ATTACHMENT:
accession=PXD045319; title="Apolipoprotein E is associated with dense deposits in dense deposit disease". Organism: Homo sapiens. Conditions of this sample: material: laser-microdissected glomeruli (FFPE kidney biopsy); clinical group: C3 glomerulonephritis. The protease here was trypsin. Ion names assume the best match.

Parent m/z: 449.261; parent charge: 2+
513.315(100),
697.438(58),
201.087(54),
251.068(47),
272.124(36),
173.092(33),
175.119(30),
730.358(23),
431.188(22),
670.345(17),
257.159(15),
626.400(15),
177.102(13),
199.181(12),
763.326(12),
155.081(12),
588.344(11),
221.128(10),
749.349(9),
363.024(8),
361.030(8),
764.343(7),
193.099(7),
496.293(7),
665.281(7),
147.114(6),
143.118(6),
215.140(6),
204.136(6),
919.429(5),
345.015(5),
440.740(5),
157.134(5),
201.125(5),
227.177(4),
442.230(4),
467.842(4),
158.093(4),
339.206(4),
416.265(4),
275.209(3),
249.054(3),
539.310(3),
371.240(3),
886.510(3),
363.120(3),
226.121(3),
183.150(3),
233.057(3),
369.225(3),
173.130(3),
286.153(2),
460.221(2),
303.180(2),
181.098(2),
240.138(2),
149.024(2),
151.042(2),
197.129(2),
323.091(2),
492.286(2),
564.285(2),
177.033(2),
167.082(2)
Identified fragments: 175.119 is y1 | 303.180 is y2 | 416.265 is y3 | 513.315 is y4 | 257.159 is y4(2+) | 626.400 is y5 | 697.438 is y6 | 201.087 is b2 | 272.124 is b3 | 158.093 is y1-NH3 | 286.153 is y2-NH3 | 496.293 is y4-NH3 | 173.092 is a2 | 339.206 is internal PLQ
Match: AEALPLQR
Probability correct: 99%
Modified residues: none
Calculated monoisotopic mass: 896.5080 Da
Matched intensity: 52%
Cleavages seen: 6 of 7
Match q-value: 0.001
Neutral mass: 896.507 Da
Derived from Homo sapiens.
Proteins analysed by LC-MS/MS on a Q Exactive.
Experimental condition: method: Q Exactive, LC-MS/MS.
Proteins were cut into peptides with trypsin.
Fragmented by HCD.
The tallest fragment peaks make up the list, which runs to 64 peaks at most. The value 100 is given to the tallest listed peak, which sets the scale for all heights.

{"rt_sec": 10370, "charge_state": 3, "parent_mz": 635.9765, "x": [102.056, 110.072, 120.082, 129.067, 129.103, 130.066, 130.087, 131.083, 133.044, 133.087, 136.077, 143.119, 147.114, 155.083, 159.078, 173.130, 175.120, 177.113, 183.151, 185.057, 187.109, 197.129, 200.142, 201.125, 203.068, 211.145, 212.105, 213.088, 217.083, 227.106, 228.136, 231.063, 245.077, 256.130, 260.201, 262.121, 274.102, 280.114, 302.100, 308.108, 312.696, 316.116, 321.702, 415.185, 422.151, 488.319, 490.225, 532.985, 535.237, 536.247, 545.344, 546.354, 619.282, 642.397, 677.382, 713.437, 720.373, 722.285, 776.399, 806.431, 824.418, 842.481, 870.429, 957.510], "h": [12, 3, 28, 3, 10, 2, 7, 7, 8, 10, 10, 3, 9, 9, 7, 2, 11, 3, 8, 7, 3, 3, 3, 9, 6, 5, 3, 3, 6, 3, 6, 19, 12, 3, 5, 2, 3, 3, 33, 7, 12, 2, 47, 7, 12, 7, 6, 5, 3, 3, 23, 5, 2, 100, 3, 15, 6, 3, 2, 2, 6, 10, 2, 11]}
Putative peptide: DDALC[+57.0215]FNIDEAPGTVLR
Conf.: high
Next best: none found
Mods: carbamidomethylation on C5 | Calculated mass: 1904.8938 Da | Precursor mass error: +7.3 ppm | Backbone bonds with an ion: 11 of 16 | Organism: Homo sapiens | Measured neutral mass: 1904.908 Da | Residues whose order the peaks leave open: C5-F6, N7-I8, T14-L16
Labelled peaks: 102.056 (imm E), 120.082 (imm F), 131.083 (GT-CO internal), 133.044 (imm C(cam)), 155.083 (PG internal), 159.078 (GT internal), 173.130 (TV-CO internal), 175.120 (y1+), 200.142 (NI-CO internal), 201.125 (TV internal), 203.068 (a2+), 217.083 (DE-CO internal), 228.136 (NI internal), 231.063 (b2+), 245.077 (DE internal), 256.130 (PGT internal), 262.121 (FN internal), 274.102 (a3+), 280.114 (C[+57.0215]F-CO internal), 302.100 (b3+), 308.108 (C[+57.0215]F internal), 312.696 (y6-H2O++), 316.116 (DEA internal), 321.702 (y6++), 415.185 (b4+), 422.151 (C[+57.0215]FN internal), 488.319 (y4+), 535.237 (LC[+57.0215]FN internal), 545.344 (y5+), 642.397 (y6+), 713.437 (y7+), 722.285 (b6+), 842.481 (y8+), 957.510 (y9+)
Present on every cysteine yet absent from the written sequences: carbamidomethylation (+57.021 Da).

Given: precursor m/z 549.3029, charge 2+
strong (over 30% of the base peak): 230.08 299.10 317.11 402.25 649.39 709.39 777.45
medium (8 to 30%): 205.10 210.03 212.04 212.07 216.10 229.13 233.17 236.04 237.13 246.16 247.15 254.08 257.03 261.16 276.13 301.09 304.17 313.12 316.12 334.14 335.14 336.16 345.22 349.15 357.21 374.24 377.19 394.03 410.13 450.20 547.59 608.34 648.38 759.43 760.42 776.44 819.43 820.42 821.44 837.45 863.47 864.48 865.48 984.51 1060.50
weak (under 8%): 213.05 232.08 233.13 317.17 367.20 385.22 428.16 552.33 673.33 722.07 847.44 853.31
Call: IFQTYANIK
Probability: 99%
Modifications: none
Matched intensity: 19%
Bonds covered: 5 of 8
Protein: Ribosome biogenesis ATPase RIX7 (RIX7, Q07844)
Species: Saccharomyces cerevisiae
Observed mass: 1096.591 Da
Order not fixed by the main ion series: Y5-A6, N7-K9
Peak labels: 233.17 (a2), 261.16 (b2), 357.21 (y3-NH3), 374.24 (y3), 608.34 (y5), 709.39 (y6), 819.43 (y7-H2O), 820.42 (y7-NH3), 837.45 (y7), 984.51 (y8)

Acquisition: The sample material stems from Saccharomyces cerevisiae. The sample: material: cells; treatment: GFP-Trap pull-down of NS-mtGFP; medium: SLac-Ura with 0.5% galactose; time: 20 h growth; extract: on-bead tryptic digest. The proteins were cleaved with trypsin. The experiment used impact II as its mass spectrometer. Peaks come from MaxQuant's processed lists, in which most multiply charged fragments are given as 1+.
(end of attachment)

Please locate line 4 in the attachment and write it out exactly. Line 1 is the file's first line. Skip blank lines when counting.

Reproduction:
697.438(58),